Taleghani Park and Tabiat Bridge, Tehran. A Great Place to Chill Out

My second project in Tehran was in January and February – the middle of Winter and very cold!

Tehran has lots of parks, and all the ones I visited were popular and very well kept. This particular walk was to Taleghani Park, about a 45-minute walk from the hotel where I was staying in the Northern part of Tehran.

Taleghani Park is connected to the Ab-O Atash park by the Tabiat bridge. The park is heavily wooded but with paths you can follow throughout the park.

There are plenty of places with groups of covered seating and play areas for children, and it’s a popular place for people to play sports and take exercise.

Apart from a small area that contained toilets and a café, and one that provided the base for an enormous flag pole, the constructions are almost all made of wood.

This includes the steps, where the paths are steep enough for them, and path surfaces in many places.

I found it less crowded than the other parks I visited – not that any of the parks were crowded, because it was too cold at that time of year..!

Here’s my hotel in relation to Taleghani park, along with other places in the pictures that follow:

Map of Norther Tehran, showing Taleghani Park and surrounding areas

Walking to the park from my hotel I passed quite a few local markets and stalls. This one had flowers with the most spectacular colours:

A flower stall on the way to Taleghani Park, Tehran

Continuing towards the park I was walking alongside the Haqqani Expressway (also spelt Haghani) and I needed to cross the Modarres Expressway to get to the park. This picture of the Alborz Mountains was when I was half way across the bridge:

The Alborz Mountains, Tehran, from the Haqqani Bridge

As you can see, it was a spectacular day..!

Turning around as I stood on the Haqqani Bridge, I took this picture of the Tabiat Bridge – a bridge that has won many awards.

The Tabiat Bridge is the biggest pedestrian bridge in Tehran and connects the Taleghani Park, on the left in this picture, with the Ab-O Atash Park on the right.

The bridge is on three levels, contains restaurants at each end, seating areas throughout, curves left and right as well as up and down, and it’s a popular meeting place. You can see in this picture how crowded it is:

Tabiat Bridge, Tehran

This picture below is not one of mine. I bought it from Shutterstock because it’s difficult to find pictures that give a good impression of the bridge, and I was completely incapable of taking a good one myself!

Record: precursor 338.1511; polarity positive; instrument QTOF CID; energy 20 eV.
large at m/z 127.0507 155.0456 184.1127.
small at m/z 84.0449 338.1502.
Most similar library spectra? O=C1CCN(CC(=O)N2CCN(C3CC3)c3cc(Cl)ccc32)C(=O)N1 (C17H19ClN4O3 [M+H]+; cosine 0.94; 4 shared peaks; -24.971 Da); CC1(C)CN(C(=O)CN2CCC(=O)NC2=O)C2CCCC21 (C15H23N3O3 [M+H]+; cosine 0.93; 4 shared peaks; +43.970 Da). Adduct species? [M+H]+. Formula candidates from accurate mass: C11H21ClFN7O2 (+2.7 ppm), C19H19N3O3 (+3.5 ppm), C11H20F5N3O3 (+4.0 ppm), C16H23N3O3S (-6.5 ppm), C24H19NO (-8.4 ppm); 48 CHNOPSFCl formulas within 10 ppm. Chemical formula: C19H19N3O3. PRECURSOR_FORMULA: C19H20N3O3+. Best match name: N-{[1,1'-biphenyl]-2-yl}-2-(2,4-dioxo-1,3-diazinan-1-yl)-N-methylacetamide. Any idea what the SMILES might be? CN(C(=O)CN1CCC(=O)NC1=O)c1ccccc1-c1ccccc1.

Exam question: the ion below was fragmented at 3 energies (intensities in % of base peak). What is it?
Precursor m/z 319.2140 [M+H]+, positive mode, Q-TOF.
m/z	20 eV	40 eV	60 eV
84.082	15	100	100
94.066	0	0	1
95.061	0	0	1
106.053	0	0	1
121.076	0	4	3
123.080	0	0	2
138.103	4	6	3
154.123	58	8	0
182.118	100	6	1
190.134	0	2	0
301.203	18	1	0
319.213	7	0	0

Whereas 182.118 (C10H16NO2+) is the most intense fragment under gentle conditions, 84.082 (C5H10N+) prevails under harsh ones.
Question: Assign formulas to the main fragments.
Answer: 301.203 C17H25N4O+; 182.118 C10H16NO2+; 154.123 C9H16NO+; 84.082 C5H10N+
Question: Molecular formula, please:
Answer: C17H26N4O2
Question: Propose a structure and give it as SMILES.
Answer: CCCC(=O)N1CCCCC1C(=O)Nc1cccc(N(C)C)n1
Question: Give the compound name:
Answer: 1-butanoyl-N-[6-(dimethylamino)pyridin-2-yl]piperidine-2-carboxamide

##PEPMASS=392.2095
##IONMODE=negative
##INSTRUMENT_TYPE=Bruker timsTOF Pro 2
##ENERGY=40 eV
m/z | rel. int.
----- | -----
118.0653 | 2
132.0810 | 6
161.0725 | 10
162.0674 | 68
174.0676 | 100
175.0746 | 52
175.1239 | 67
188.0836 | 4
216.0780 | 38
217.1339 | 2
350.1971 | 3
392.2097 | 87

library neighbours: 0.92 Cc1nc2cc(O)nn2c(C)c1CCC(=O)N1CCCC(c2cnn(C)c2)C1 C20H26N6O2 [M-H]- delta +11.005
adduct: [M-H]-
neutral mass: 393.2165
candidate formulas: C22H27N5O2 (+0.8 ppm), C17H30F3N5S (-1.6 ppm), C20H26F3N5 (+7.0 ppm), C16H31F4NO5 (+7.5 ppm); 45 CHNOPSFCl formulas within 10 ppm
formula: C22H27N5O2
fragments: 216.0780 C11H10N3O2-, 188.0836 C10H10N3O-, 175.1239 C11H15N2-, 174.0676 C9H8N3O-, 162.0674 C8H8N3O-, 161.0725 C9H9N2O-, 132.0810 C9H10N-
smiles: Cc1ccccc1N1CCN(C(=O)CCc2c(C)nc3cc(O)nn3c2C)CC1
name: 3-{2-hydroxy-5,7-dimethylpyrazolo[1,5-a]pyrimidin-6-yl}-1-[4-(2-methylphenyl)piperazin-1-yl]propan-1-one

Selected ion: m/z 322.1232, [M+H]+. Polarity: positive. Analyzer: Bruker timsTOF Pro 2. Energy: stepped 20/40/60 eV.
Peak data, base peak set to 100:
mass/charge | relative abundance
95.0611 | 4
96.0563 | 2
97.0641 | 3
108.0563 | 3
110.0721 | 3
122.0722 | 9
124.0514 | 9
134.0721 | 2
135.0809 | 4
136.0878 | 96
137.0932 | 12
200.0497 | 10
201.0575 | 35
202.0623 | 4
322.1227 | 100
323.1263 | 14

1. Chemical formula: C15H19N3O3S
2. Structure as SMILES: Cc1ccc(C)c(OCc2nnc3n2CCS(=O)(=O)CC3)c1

At the left end of the bridge is Taleghani Park, and the flag pole I mentioned earlier. At the right end is Ab-O Atash park:

Tabiat Bridge, Tehran, from the Ab-O Atash Park end

From the Haqqani Bridge I walked on to the entrance to Taleghani Park. From this side it was a scramble up the embankment beside the Expressway – I was definitely entering via the back door!

Once in the park, though, it was peaceful, easy walking as I followed the many paths that take you around.

As I said above, almost everything except the toilets, the restaurants and the flag pole (and its base) are constructed from wood. Here’s one of the communal rest areas:

Rest area, Taleghani Park, Tehran

And another view – the rest areas are set up for families or groups of friends to gather and socialise:

A rest area in Taleghani Park

Taleghani Park is very hilly, so there are spots where you can get spectacular views. This one is looking to the North East of Tehran, with the Alborz Mountains stretching away to the horizon:

View from Taleghani Park to the North East of Tehran

And this is looking almost due East, with a basket ball court at the bottom of the steps and the Holy Defence Museum on the other side of the court:

From Taleghani Park looking East with the Holy Defence Museum and a basket ball court at the bottom of the steps

I spent a good two hours wandering around the park. Even though it was Winter, and many of the trees were bare of leaves, it was still beautiful.

It must be stunning in the Summer and, given the density of the forest and the hills, a cool respite from the Summer sun.

By now I was getting hungry, so it was time to head back to the area near my hotel, where there were some restaurants to explore.

I’ve said it several times: I loved my time in Tehran. If you get the chance, I do recommend you visit!

Let us know if you’ve been there!

Cheers,

Martin Malden

Martin Malden
The Expat Traveller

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